According to Richard Thaler – winner of the 2017 Nobel Prize for Economics – a nudge is “any aspect of the choice architecture that alters people’s behaviour in a predictable way without forbidding any options or significantly changing their economic incentives.” Firms often apply nudge theory to marketing scenarios as a low cost method of shaping consumer behaviour. As individuals we are regularly prompted by nudges and the effect of these is often subconscious. In London footprints can be seen on tube escalators to encourage people to stand on the right hand-side and walk on the left.
One particular nudging technique can be seen on hotel and flight booking websites such as Booking.com who use nudges to suggest scarcity so that people feel pressurised into booking imminently. Messages such as “this hotel is likely to sell out soon” or letting you know how many people are also viewing the same hotel help them to influence bookings.
There are now even websites and apps to help businesses apply nudge theory. Nudgify is one of these such apps. It uses tactics such as social proof which involves nudging people by letting them know how popular a companies products are, offering up messages such as “ten other people are looking at this item right now.”
Even the use of influencers can be seen as nudge marketing – they could also be known as nudgers. Effectively what they do is nudge their followers to purchase a particular item or buy into a particular trend.
Option restriction is another method of nudging consumers. If too many choices are offered to individuals they might become overwhelmed and avoid having to make a decision by not choosing any of the options. If fewer options are offered it can actually have positive implications on product sales and service uptake.
According to Ad Week mirrors are the perfect nudging tool as “sometimes the only nudge we need is a good look at ourselves.” If we can see ourselves we are likely to feel like our own internal dialogue is influencing our decisions rather than a marketing campaign. Mirrors work well as part of campaigns about health, and evidence has shown that they can boost the sales of fruit and vegetables.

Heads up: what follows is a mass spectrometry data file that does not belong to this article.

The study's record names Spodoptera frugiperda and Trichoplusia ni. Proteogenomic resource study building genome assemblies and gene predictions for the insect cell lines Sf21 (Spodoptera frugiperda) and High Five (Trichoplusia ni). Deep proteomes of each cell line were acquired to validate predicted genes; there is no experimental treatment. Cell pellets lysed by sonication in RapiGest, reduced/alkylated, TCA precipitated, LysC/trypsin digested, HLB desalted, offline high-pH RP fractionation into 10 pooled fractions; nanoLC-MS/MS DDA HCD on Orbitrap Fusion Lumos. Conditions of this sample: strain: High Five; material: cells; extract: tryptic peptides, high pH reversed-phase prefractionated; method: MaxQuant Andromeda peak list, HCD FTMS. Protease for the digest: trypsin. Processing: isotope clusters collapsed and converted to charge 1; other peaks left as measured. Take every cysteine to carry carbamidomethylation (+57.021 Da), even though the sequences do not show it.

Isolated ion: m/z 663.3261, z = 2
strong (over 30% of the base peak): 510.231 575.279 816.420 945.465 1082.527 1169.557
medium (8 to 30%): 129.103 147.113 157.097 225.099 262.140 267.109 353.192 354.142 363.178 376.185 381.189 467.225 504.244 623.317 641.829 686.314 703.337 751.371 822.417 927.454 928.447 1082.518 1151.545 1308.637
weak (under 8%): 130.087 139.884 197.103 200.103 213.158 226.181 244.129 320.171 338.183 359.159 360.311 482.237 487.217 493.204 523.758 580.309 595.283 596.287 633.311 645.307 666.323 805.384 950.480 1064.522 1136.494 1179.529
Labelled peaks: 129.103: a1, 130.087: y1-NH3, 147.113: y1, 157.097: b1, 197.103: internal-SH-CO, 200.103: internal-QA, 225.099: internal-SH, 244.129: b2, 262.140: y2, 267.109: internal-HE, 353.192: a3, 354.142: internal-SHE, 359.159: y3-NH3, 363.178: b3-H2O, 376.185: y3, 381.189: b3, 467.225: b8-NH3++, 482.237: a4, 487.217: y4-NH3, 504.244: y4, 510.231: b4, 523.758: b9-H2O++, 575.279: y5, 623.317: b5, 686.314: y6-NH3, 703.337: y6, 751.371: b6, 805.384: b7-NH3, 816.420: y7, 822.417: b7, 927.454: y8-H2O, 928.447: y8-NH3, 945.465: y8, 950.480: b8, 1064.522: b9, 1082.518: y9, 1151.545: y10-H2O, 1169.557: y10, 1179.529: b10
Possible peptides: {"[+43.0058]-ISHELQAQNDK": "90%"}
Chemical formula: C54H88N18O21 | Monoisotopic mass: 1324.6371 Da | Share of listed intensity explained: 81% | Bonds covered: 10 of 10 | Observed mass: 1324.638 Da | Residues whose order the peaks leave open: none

Nudge theory is much more official than it might sound and the UK even has its own Nudge Unit which has only recently become independent of the Government. Officially known as the Behavioural Insights Team, they claim to “generate and apply behavioural insights to inform policy, improve public services, and deliver positive results for people and communities.”
However, it is important that nudges are well thought through, otherwise there is a danger of them backfiring for example by coming across as condescending. Making sure that the nudge is transparent will help avoid issues such as this, ensuring that a nudge does not become a shove. So what are you waiting for? Start applying nudge theory today!
Our consumer lifestyle PR team specialises in connecting everyday brands with everyday people across four core sectors; Consumer Lifestyle PR, Food PR, Retail PR and Sport, Health & Wellbeing PR. More information on these areas of knowledge can be found at www.escapadepr.com/about-us.